July 7, 2008
OUT: 10th JULY
The musical based on the music of Swedish supergroup ABBA gets its movie makeover after huge international success on the stage. And it’s no prosaic Ben Elton dirge either, the story of a young bride-to-be’s mission to finally meet her estranged father at her wedding is cleverly crafted around well-known pop numbers like Gimme Gimme Gimme Gimme Gimme, I Do I Do I Do I Do I Do I Do I Do and other such repetitive titles. The first ten minutes is our introduction to the obscure world of Mamma Mia!, the uneasy opening of a can of worms the likes of which has never been seen…
Fresh-faced Sophie (Amanda Seyfried, the ditzy one from Mean Girls) works with her mum Donna (Meryl Streep) at a struggling hotel on an idyllic Greek island. With her wedding approaching and no dad to give her away, Sophie invites the three possible candidates from Donna’s sordid, club-singing past to work out which one created her. What a pickle she’s in when Pierce Brosnan, Colin Firth and Stellan Skarsgard (Orlando Bloom’s scaly dad from Pirates) turn up, all very charming and looking nothing like her. She spends the remaining drawn-out couple of hours trying to hide them from her mother until the wedding, while Donna bumps into them and tries to hide them from her daughter. And they like to sing about it.
A major hurdle for a musical featuring the songwriting talents of ABBA is their roots in shameless pop. The songs are certainly catchy, upbeat and boogie-inducing, but where variety of style and narrative drive are necessary, we get a bunch of ‘oh yeahs’ and the odd ‘a-ha’. You only have to look at the work of Cole Porter, Sondheim and even Andrew Lloyd Webber to know that the tried and tested musical formula is to use the songs to tell the story. As Mamma Mia stands, the songs are at best triggered by a clumsy bit of dialogue, and at worst completely irrelevant to the story.
But this could be excused if the musical numbers were something to look forward to. What little dancing there is was clearly choreographed by someone from the plumbing trade, the sound is mixed unforgivably badly and the production values look cheaper than running the stage show for a night. Which brings me to the singing…
It takes approximately one brain cell to deduce whether or not someone can sing. Not even sing well, just carry some semblance of a tune, for just a couple of lines. So how could a production team that isn’t utterly deaf let some of these voices meet the ears of their blameless audience? Seyfried has nice pipes and Streep wobbles through the first few songs but gets better by the end. Colin Firth and Julie Walters (one of Donna’s ex-bandmates) can perhaps be let off the hook- they know they can’t sing so talk their way through with tongues firmly in cheeks. Other bandmate Christine Baranski has the best voice of the lot and produces some of the only highlights, so there’s really only one suspect left to accuse… JAMES BOND!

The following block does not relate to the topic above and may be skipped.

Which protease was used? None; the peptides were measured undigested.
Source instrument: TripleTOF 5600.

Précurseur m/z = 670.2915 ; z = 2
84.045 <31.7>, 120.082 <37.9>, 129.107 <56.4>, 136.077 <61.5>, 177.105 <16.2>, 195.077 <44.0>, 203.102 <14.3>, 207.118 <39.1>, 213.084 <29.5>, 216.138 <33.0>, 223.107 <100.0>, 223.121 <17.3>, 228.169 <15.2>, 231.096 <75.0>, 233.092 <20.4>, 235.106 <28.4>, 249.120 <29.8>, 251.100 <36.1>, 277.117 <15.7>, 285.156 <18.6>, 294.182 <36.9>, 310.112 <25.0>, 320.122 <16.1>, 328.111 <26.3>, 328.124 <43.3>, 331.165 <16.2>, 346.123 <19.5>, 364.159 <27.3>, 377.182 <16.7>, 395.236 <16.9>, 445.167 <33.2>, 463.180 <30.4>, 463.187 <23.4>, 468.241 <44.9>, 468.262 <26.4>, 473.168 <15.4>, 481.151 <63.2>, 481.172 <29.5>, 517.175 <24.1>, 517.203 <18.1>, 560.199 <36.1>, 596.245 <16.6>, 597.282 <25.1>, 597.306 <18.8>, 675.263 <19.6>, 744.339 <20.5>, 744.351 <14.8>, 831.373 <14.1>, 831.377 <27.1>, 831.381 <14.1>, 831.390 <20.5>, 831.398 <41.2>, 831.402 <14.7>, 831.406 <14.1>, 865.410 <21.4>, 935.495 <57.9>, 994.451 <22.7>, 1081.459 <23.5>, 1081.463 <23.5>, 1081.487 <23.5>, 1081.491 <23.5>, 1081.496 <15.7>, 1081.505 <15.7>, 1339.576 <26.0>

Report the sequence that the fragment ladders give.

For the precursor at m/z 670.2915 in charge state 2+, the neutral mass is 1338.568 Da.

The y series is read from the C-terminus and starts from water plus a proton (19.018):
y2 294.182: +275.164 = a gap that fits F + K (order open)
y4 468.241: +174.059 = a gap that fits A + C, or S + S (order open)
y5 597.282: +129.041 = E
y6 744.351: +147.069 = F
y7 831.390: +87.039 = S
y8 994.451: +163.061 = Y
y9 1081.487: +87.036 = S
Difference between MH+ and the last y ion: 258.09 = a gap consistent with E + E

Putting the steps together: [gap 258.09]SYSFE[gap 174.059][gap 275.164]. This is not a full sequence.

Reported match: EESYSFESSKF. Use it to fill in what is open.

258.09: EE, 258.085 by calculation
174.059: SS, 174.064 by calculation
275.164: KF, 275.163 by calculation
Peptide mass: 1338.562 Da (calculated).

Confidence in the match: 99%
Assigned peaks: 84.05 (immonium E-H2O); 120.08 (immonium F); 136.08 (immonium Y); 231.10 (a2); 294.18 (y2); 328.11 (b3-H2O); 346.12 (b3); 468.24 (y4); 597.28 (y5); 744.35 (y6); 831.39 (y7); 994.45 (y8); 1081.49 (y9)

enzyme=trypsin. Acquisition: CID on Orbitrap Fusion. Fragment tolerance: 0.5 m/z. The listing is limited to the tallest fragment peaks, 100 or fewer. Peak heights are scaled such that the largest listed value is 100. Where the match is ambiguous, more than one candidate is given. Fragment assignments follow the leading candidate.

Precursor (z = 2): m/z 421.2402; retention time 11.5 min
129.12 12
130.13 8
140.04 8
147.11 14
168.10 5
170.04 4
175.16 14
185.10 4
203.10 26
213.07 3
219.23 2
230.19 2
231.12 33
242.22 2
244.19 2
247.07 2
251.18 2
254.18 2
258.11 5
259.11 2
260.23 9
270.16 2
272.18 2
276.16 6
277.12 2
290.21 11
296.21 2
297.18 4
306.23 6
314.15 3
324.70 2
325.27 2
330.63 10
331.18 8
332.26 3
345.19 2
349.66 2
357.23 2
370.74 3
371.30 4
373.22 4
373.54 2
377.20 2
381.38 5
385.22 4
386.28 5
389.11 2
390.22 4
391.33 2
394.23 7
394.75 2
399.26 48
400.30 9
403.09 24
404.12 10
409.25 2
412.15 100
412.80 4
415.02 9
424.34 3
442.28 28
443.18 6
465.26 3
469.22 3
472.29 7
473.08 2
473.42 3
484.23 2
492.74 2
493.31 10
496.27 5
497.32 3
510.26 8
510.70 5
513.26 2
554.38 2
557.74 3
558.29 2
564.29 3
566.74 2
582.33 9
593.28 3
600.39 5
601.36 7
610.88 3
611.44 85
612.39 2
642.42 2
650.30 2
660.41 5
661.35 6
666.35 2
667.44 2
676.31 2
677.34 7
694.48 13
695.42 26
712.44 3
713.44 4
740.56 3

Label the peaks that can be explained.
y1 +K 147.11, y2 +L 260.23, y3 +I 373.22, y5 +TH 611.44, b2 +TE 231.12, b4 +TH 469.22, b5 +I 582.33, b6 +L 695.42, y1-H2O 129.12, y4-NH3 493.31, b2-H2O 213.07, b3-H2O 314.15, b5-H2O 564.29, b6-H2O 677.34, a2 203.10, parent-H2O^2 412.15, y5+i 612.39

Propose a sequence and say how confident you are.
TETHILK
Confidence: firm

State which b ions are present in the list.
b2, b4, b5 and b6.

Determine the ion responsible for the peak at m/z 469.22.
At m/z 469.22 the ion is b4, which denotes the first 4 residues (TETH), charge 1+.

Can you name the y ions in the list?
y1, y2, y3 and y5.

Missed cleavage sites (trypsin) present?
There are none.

Despite the fact he’s miming to his own recording, with every note Pierce Brosnan looks closer to a disastrous bowel malfunction and sounds like a deathbed Neil Diamond on smack.
Of course the big stars are needed to pull in the moronic crowds too stupid to want to see a film with unknown (yet outstanding) musical theatre talent, but there are A-listers out there that were actually trained for this sort of thing in the first place. Chicago and Hairspray mamaged it, what went wrong here. It may be that Bjorn and Benny’s hits are deceptively difficult to sing, but it doesn’t excuse the hideous murders that take place in the name of Mamma Mia: The Movie. If they had to have Brosnan, couldn’t they have done what they did to Audrey Hepburn in My Fair Lady and dubbed the musical bits? It didn’t do her or the film the slightest bit of harm, and would’ve protected me from the unbearable harm inflicted upon my ears by a 007 determined to demolish the suave image he spent nearly a decade earning. The money saved on big names would have been much better spent on sprucing up the visual appeal, or even on a few jokes for a script that can only muster wry smiles when another famous song is squeezed cheekily into an obvious situation.
But what is fundamentally wrong with this misguided expedition to the planet Cringe, despite superficial grumblings about sights and sounds and a story that can’t sustain the film’s length, is its failure to capture the magic of live musical theatre. Something is always taken away when the performers aren’t really there in front of you, but whatever is lost should be replaced with tools that only film can offer. Even the musical episode of Buffy knew that. One redeeming feature is that everyone clearly had a wonderful time making this, and however ill-advised this energy is it certainly shows on screen. But as they let their hair down and enjoy their karaoke in the sunshine, you’ll be wishing you weren’t here, and that they were definitely not there.